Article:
5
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Today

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Interpreter["ComputedDate"] /@ {"next Monday", "next Tuesday", "next Wednesday"}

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What explains this behavior? Can it be controlled?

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    $\begingroup$ In all fairness, Interpreter documentation says "applied to a string to try to interpret..." What makes you believe its output should always be correct? $\endgroup$ – alancalvitti Nov 2 '14 at 1:23
  • $\begingroup$ That language obviously refers to the fact that the function can only recognize a finite number of patterns. There is only one type of pattern being submitted here and it is exhibiting inconsistent behavior; I did not say it was incorrect but rather asked if there was an explanation. Clearly "next" is a relative concept depending on when the week starts, so for all I know it is a timezone issue. $\endgroup$ – mfvonh Nov 2 '14 at 15:27
  • $\begingroup$ I was joking, welcome to a new kind of speculative science. I don't think it's a TZ issue, try more days. $\endgroup$ – alancalvitti Nov 2 '14 at 17:32
  • $\begingroup$ My bad, went over my head. Days Wednesday and forward are shifted shifted a week ahead as of today (Sunday). $\endgroup$ – mfvonh Nov 2 '14 at 20:15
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    $\begingroup$ @mfvonh Have you tried "this" over "next". People have argued about definition of this Monday vs next Monday. Even Interpreter["ComputedDate"] /@ {"this Monday", "this Tuesday", "this Wednesday"} is ambiguous. Try "current". $\endgroup$ – Hans Nov 5 '14 at 15:38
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As @Hans pointed out in a comment, this isn't as straightforward to interpret as it may seem. Take a look at this question from english.stackexchange: "Which day does “next Tuesday” refer to?". The English language is a complex beast!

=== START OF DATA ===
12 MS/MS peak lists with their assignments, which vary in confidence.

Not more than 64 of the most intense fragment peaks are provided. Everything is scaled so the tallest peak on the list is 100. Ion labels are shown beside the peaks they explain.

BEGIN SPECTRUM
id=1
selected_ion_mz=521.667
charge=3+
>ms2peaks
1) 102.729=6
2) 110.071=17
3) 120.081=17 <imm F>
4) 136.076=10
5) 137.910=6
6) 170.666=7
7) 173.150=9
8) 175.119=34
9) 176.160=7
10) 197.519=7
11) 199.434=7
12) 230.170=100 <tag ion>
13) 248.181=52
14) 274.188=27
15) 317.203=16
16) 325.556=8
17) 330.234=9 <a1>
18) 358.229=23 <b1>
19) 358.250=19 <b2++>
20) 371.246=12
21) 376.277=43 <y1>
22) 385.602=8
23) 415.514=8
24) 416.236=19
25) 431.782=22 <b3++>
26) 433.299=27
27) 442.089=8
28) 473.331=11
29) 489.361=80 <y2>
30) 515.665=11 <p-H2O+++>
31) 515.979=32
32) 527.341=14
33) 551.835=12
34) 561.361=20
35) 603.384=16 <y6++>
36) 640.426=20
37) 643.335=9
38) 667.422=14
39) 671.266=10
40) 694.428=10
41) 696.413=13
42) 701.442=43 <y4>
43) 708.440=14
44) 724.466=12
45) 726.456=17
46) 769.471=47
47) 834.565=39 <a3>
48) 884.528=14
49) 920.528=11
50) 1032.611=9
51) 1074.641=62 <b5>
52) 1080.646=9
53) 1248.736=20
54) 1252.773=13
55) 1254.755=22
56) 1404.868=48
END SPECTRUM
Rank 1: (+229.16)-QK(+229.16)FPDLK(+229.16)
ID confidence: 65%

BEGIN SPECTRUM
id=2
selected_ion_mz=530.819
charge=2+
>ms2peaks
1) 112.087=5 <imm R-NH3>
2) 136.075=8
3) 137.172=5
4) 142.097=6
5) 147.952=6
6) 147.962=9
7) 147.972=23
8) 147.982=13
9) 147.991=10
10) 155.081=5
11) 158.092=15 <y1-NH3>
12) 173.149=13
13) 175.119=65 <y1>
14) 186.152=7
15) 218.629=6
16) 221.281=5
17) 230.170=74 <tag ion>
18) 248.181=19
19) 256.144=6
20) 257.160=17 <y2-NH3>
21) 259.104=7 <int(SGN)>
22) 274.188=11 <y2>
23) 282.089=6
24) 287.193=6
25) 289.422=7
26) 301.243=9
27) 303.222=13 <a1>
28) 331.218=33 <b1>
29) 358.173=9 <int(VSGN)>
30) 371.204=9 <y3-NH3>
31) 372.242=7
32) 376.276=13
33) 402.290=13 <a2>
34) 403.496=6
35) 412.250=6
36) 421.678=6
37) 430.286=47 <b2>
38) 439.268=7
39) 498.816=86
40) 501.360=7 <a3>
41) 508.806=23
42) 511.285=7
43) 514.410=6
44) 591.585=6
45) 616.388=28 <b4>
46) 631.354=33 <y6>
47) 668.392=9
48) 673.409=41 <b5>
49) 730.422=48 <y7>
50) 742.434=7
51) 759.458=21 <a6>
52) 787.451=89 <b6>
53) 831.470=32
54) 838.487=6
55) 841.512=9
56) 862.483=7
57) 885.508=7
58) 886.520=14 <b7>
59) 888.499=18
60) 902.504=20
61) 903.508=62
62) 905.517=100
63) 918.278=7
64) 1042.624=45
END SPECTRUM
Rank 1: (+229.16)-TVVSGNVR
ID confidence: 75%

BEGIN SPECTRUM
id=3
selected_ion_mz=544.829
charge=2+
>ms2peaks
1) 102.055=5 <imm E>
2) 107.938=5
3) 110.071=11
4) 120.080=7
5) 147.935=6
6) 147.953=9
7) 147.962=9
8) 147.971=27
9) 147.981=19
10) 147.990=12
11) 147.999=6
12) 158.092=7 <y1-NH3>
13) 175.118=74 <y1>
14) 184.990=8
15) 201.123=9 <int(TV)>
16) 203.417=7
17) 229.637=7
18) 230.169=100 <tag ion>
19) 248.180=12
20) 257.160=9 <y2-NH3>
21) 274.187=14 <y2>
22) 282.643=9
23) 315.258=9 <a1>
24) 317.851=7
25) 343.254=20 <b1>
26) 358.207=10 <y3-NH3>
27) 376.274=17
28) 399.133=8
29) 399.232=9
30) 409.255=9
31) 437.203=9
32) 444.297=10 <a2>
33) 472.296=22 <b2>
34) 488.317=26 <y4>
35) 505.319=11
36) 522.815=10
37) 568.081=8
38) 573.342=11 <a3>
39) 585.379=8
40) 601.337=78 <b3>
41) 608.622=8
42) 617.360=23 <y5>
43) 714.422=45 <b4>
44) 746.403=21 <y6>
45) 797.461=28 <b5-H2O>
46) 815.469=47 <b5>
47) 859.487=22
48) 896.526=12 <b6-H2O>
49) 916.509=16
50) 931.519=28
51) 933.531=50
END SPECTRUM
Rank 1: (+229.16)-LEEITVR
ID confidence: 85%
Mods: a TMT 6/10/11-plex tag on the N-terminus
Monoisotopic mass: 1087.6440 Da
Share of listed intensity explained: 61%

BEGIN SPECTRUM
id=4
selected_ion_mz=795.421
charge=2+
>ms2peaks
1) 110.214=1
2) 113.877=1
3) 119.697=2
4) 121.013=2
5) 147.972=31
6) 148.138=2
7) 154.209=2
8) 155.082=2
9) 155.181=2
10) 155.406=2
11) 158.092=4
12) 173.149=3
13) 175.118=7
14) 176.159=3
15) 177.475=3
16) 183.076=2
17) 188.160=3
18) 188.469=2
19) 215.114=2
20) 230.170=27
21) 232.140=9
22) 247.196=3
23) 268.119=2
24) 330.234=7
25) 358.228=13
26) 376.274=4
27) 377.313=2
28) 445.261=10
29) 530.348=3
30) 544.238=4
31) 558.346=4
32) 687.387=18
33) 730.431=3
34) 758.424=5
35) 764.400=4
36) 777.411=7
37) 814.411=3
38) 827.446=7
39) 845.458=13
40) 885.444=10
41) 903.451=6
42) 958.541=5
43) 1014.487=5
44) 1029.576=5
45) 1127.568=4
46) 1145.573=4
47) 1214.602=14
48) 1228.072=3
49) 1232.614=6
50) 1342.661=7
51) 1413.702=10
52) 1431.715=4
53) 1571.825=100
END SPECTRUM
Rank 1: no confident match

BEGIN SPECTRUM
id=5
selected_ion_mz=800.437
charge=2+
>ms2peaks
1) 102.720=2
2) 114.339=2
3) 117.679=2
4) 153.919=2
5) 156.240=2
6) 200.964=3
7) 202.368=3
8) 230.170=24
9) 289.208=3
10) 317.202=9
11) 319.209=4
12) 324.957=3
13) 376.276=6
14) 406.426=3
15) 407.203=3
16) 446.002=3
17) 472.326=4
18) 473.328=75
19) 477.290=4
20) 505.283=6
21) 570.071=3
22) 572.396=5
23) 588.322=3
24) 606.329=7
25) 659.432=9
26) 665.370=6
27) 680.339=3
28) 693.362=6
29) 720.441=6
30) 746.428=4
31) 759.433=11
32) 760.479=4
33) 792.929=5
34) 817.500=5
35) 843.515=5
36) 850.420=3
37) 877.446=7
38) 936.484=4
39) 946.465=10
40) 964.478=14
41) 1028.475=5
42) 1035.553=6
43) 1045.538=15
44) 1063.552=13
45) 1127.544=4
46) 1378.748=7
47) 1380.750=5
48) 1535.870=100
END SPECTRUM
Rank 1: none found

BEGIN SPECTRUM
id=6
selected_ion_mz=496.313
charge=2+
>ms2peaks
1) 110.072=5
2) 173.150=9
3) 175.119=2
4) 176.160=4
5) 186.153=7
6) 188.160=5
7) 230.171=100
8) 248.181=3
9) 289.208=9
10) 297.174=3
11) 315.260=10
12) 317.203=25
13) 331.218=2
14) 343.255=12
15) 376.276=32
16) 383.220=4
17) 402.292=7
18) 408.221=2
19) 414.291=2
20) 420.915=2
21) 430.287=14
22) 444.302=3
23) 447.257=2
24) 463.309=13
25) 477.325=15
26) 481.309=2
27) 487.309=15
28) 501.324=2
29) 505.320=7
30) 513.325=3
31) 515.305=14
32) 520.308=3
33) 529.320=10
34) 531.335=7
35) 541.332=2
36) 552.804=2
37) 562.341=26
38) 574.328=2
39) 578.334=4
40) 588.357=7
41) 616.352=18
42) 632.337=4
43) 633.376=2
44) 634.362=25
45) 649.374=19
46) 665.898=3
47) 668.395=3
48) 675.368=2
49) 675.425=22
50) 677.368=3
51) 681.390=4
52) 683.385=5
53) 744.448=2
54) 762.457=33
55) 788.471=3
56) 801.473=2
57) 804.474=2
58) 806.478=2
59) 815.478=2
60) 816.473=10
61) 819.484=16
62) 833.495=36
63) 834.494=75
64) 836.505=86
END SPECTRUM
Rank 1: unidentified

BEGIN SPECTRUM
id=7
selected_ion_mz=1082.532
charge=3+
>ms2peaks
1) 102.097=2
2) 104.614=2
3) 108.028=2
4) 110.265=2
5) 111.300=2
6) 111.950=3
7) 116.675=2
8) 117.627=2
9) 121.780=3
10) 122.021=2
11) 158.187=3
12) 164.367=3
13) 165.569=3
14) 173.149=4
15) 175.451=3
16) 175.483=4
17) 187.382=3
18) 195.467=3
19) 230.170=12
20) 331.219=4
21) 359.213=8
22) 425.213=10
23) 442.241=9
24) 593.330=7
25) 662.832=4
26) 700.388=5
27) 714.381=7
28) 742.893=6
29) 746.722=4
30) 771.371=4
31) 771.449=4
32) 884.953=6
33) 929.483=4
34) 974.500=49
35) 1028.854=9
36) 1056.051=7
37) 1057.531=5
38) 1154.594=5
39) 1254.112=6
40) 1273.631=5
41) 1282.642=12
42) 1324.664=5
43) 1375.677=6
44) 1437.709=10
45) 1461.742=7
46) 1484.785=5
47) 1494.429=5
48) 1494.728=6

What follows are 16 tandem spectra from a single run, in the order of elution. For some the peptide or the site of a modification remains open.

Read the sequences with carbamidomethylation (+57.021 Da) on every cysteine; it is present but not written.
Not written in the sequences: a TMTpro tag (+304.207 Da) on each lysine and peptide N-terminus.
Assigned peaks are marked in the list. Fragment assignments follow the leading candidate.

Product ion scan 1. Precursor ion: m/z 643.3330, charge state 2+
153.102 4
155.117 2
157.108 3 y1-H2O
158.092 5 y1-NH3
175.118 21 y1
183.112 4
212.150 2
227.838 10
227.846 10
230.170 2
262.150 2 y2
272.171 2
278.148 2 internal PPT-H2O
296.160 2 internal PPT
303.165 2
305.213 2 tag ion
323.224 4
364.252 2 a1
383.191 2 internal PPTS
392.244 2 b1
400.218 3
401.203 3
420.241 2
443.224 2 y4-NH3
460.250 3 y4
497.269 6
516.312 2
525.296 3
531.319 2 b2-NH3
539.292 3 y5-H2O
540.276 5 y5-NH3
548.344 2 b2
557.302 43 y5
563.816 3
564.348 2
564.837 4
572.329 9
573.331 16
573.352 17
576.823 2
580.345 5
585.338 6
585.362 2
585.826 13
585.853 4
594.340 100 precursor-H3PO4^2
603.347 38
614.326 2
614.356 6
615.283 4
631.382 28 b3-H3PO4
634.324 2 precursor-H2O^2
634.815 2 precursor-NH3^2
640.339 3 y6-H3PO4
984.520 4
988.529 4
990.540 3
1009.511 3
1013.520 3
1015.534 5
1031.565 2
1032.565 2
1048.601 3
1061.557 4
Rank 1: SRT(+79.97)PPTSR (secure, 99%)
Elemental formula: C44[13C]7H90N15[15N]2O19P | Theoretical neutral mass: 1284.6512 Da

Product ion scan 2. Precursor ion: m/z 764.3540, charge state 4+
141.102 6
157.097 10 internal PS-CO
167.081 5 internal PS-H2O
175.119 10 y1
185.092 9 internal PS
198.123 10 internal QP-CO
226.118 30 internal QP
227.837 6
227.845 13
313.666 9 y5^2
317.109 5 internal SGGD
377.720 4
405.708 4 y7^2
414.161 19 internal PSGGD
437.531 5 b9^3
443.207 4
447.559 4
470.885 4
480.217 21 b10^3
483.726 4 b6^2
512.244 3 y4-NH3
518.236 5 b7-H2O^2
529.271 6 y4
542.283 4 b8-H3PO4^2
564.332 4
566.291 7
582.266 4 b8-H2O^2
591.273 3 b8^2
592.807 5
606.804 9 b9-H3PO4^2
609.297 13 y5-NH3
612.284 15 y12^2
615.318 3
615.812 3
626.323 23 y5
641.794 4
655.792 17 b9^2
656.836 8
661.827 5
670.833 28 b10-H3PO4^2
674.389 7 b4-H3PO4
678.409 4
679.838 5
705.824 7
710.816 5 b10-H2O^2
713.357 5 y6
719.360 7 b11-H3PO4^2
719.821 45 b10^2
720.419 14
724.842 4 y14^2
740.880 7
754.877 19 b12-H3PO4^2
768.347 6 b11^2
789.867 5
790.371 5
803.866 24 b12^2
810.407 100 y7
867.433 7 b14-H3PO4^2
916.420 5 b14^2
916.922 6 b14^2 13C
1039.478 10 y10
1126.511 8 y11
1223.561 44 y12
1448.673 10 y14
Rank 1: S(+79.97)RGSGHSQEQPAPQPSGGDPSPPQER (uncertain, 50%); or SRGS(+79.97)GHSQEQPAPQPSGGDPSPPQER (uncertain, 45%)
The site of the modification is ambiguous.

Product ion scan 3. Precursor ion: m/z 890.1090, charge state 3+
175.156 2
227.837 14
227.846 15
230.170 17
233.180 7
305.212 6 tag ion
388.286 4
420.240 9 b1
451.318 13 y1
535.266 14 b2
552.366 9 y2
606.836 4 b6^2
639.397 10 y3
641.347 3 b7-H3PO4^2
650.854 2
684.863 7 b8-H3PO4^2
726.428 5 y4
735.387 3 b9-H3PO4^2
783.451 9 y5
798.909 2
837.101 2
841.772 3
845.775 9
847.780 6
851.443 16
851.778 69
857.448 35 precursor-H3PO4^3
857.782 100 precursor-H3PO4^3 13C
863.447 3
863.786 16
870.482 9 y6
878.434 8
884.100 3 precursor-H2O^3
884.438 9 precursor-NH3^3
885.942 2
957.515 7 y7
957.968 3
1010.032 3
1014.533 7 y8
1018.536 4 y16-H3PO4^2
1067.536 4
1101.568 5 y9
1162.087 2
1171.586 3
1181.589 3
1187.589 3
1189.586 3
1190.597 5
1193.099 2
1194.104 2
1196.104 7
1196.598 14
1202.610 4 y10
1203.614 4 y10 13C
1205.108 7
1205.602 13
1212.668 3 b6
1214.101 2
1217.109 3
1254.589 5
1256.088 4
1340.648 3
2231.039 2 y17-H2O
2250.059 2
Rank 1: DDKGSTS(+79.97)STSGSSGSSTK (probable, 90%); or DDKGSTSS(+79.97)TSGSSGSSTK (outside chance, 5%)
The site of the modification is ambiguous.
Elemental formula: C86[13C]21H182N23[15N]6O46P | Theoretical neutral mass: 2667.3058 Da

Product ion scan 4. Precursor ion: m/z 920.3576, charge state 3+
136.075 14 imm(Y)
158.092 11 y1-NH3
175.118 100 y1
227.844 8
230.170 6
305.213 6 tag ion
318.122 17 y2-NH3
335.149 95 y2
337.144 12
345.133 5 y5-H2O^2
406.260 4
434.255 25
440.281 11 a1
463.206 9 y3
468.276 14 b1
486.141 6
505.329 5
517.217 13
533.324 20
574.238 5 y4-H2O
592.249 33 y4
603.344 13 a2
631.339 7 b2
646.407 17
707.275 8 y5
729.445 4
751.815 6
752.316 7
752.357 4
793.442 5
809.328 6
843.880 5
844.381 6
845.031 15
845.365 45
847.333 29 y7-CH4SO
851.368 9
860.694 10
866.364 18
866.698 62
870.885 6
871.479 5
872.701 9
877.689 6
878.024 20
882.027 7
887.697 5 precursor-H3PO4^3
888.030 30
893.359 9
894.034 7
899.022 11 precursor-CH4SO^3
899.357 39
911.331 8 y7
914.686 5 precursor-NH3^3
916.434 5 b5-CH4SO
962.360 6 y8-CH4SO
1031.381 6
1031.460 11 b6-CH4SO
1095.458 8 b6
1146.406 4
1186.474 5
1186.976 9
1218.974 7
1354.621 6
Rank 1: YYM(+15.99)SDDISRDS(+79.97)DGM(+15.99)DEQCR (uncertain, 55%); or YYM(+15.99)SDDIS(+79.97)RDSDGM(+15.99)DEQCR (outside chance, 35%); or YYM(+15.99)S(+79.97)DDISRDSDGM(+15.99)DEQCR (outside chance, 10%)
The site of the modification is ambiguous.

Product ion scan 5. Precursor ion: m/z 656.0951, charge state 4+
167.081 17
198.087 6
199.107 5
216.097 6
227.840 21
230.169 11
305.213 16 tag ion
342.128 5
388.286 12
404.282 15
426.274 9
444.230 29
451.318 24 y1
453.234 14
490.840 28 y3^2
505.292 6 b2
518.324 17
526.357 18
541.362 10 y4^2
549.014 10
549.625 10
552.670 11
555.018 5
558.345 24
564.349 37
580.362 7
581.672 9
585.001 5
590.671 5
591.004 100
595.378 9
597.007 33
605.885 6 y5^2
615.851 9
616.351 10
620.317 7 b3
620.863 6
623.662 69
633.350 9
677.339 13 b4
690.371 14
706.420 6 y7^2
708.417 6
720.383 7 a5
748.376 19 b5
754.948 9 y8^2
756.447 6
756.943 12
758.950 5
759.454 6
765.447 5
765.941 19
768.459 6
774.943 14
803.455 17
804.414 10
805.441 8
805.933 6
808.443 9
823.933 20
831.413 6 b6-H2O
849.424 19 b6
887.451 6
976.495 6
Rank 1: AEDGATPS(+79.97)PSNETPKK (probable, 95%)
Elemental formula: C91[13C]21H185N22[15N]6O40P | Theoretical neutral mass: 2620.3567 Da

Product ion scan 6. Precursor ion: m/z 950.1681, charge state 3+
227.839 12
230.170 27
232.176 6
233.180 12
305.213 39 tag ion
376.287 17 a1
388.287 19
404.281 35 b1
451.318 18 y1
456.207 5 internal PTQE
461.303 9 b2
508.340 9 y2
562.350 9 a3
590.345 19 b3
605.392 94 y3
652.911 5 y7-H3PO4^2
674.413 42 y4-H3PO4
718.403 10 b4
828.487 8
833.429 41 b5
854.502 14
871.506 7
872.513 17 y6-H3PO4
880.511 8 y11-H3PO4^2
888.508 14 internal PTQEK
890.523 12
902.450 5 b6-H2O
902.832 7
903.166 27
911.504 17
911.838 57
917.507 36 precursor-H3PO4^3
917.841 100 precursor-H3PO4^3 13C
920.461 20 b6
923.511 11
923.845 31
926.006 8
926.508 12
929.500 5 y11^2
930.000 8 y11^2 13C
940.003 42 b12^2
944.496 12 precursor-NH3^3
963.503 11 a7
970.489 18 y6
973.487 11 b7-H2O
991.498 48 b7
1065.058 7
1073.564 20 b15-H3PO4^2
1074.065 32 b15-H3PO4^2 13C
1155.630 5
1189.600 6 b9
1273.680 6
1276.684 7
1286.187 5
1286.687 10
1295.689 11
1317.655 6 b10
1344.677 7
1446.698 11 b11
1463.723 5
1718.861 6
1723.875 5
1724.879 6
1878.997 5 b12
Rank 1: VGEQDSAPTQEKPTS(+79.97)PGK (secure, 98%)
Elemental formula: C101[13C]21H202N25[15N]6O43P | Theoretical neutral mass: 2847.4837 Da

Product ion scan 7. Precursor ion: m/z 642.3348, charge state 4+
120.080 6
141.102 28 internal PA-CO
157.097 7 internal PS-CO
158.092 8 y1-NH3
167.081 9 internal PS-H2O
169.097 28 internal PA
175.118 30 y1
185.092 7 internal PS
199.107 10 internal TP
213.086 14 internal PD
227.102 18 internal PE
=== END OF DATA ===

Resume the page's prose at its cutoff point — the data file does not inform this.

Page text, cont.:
To me, “next Tuesday” means the Tuesday that comes next week. For example, on Monday, October 11 and Wednesday, October 13, “next Tuesday” means October 19. Whereas on Monday, October 18, “next Tuesday” means October 26. “This Tuesday” refers to the Tuesday that comes this week, which on Wednesday would refer to yesterday, and on Monday refers to tomorrow. Similarly, “Last Tuesday” is the Tuesday that came last week.

Without any descriptors, day names by themselves mean the next such day in the future unless used in the past tense. “He will do it on Tuesday” means the next time there is a Tuesday, which on Monday would mean “tomorrow” but on Wednesday would mean the following Tuesday. In the past tense, day names mean the last such day which occurred. “He did it on Tuesday” means the most recent day that was a Tuesday.

This alternative is perhaps a bit easier to interpret, and the results it returns make sense to me. You could also use "current Monday" etc.

Today
(* Mon 13 Apr 2015 *)

Interpreter["ComputedDate"] /@ {"this Monday", "this Tuesday", 
  "this Wednesday", "this Thursday", "this Friday", "this Saturday", 
  "this Sunday"}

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However, returning to your example using the word "next", quite why the change occurs between Thursday 23rd and Friday 17th April I don't know.

Interpreter["ComputedDate"] /@ {"next Monday", "next Tuesday", 
  "next Wednesday", "next Thursday", "next Friday", "next Saturday", 
  "next Sunday"}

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Another thing to try is the following. It seems that the new week is interpreted to start on a Sunday.

Interpreter["ComputedDate"] /@ {"Monday next week", 
  "Tuesday next week", "Wednesday next week", "Thursday next week", 
  "Friday next week", "Saturday next week", "Sunday next week"}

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